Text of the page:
I am going to ask if I can wait until the follow up appt, so he can do it or take our baby to my Dr's office so he can do it rom the get go. It was just such a better method.

Me Wife to T (14 years)Mama to Princess(4) and Monster Boy(my 1 year old ):
Norasmomma is offline  
#20 of 84 Old 08-19-2009, 01:01 PM
 
Astraia's Avatar
 
Join Date: Dec 2008
Posts: 2,400
Mentioned: 0 Post(s)
Tagged: 0 Thread(s)
Quoted: 0 Post(s)
For DD, the midwife said that they test for (I think she said?) 32 disorders with the heel stick test.

We're UCing for this baby, but I plan to bring baby to a dr 5-10 days after birth to get the testing done.

All I know about it is that it's important to wait until your milk comes in so baby isn't getting colostrum... other than that, no idea when it's supposed to be done. With DD, the midwife did it 5 days after she was born.

She warmed her heel with hot water first as well, and DD barely cried.

Grace - wife to Jeff and mama to Nigella (11/08) and Orrin (01/10)- expecting a new addition (05/12)! Life is a whirlwind, but I'm learning to enjoy the ride!

Astraia is offline  
#21 of 84 Old 08-19-2009, 01:05 PM - Thread Starter
Banned
 
Join Date: Mar 2006
Location: the Circle K
Posts: 6,062
Mentioned: 0 Post(s)
Tagged: 0 Thread(s)
Quoted: 0 Post(s)
Quote:
Originally Posted by alegna View Post
It's a risk/benefit analysis, like anything else. One of the things I considered a "risk" in my decision making was false positives- which are far too high for my comfort.

-Angela
Why is that a risk? If you know there are a high number of false positives, then you get a more sensitive test and wait to worry until that test is returned. That doesn't seem like a rational reason for rejecting a test that could save a baby's life.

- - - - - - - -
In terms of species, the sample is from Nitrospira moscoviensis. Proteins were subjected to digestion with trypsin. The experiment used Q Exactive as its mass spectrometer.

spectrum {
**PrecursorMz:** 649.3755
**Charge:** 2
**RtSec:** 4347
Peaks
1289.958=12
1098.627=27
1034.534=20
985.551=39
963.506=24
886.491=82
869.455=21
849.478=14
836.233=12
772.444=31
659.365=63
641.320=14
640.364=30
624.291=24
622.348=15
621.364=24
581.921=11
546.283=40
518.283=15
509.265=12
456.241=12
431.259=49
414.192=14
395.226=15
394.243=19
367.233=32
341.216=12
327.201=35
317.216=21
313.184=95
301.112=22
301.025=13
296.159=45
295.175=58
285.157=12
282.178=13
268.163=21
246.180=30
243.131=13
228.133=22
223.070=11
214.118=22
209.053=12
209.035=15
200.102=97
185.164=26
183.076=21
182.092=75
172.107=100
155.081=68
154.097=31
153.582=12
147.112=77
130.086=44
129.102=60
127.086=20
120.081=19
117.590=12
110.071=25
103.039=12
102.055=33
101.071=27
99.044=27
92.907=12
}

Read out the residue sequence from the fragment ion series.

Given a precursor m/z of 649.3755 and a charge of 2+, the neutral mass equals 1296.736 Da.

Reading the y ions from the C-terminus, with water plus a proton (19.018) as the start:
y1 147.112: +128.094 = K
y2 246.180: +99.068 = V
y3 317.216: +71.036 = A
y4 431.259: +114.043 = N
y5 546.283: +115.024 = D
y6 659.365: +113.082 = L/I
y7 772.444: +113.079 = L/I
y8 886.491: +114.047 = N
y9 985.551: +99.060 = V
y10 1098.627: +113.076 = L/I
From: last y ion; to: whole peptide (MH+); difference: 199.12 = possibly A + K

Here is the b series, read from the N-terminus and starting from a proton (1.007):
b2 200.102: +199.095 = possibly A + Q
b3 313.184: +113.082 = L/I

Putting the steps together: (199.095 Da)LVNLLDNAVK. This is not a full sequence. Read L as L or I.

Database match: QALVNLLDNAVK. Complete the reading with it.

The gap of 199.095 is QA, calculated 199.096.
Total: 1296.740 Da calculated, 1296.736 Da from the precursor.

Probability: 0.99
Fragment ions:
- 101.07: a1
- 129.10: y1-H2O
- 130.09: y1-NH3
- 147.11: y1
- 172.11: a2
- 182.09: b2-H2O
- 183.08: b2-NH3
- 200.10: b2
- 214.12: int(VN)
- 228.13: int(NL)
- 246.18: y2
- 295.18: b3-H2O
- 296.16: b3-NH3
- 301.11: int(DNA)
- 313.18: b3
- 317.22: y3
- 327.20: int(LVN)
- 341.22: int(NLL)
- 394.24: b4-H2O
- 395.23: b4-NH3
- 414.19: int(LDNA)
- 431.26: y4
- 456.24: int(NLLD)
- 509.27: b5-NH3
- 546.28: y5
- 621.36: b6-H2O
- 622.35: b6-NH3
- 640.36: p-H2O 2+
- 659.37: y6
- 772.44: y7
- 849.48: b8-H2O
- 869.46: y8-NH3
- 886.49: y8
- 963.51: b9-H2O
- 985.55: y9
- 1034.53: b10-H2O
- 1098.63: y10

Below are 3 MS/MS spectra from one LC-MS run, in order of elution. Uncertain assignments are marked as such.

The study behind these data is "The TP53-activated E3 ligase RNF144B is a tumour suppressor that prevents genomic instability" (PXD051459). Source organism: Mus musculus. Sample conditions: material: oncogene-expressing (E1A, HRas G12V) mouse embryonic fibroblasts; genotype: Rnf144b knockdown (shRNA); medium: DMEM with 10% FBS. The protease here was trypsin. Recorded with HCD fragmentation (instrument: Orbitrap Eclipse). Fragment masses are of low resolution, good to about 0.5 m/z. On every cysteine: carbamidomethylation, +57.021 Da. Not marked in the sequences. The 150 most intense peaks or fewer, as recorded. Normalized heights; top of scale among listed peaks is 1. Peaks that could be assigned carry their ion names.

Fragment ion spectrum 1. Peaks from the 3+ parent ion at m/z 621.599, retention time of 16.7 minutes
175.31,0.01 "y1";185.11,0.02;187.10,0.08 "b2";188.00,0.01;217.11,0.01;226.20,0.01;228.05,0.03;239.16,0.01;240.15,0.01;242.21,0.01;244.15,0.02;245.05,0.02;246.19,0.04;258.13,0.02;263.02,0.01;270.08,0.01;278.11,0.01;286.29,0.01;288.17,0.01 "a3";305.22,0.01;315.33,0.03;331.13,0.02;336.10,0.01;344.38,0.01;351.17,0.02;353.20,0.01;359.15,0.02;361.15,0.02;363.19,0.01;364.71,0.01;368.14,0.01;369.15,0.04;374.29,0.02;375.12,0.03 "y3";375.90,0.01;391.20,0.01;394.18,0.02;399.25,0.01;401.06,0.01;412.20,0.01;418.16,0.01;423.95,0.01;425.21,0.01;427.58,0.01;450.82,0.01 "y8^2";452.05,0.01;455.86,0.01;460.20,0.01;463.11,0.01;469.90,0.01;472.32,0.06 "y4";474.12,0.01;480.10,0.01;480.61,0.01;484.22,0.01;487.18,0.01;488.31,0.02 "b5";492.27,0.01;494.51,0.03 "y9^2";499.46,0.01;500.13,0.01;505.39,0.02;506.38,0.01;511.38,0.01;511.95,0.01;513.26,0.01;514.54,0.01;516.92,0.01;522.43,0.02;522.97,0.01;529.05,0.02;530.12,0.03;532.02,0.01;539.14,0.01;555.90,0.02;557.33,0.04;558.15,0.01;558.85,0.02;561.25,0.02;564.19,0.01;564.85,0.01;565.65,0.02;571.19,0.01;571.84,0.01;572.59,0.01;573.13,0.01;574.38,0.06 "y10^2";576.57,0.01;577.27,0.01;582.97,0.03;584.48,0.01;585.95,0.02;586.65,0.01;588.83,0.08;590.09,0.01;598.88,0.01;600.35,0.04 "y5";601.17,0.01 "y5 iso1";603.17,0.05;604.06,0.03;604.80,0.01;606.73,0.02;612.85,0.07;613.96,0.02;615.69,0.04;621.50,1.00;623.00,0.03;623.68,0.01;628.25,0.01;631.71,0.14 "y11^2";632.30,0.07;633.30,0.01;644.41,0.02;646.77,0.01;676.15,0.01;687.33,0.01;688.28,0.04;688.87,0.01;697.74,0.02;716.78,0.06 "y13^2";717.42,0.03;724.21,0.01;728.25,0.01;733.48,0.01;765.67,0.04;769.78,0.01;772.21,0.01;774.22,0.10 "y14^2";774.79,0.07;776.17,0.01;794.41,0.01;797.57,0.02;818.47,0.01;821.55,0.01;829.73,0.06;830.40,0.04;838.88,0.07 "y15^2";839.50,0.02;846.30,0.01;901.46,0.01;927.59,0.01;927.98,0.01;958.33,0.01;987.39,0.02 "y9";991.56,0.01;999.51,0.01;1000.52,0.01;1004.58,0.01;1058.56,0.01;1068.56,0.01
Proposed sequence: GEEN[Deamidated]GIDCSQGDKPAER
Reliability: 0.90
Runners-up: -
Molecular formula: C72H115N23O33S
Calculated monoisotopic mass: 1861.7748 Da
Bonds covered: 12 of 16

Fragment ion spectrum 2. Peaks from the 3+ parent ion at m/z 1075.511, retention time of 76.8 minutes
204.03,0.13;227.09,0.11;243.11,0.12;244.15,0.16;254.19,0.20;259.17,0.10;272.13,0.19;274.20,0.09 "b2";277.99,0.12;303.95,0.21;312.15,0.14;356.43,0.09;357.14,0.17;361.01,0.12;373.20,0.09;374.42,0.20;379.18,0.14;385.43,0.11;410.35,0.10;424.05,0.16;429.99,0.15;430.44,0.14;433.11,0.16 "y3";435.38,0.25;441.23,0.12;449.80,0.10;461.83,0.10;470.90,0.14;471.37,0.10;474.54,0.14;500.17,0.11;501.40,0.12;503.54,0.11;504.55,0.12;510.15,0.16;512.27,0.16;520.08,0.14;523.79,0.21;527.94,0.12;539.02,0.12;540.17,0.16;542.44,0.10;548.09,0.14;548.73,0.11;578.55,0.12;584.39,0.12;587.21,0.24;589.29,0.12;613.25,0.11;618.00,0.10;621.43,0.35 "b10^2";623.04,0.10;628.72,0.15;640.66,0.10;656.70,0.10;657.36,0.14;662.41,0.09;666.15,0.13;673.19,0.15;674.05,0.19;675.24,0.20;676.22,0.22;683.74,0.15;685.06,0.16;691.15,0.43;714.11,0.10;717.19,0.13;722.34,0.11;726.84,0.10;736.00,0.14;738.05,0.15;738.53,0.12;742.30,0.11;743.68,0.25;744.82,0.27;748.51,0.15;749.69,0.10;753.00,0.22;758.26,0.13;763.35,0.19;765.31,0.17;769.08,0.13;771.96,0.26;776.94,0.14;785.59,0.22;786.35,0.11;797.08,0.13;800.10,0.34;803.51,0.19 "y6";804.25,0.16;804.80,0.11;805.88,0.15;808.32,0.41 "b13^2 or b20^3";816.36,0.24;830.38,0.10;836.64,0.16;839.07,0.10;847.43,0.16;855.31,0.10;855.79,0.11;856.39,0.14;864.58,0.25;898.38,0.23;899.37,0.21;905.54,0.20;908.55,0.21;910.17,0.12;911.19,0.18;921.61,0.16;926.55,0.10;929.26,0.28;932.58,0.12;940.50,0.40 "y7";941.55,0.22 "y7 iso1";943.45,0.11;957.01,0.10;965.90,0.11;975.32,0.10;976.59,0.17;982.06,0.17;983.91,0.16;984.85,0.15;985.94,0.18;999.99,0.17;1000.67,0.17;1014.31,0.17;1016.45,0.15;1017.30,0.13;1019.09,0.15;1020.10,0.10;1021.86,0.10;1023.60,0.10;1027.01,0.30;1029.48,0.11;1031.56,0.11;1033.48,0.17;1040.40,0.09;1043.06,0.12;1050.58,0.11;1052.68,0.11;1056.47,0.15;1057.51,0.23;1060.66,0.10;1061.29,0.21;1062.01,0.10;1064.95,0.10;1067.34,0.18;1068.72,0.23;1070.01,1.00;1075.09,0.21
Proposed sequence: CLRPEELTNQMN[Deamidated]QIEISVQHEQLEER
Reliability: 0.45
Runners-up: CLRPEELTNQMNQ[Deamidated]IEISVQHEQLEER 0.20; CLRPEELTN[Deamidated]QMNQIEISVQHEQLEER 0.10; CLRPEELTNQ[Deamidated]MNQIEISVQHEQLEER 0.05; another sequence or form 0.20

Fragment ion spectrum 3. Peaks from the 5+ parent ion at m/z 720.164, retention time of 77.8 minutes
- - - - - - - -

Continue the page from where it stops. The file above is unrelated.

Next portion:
lalaland42 is offline  
#22 of 84 Old 08-19-2009, 01:32 PM
 
dnr3301's Avatar
 
Join Date: Jul 2003
Posts: 1,493
Mentioned: 0 Post(s)
Tagged: 0 Thread(s)
Quoted: 0 Post(s)
I declined with my dd, thinking it was just another routine thing, and I had avoided all the other routine things, so why bother.

then she had a stroke at 17 months, and they did the test then. Luckily, it had nothing to do with anything like that, but it would have been nice to have been able to say we had already done it. She's fine now.

I did the test with my second, and will with my third. I dragged my 4-5 day pp butt into the hospital and asked for the special care nursery nurse to do the draw.

I used to think it's no biggie to skip it, but I have a friend sho had a baby, thought about declining, then did it, it came back showing something, baby is fine, because she is on meds for the rest of her life. If they had waited even a week to do the testing, most likely would have had brain damage and metal retardation.

Most of the stuff they are testing for, it's not about a family history, or waiting for symptoms. Waiting for symptoms is stupid. By the time you see them, it's too late to prevent them. We're not talking about fevers or spots, we're talking blindness and severe mental retardation that could easily be prevented. False positives? ok, retest. how does that hurt?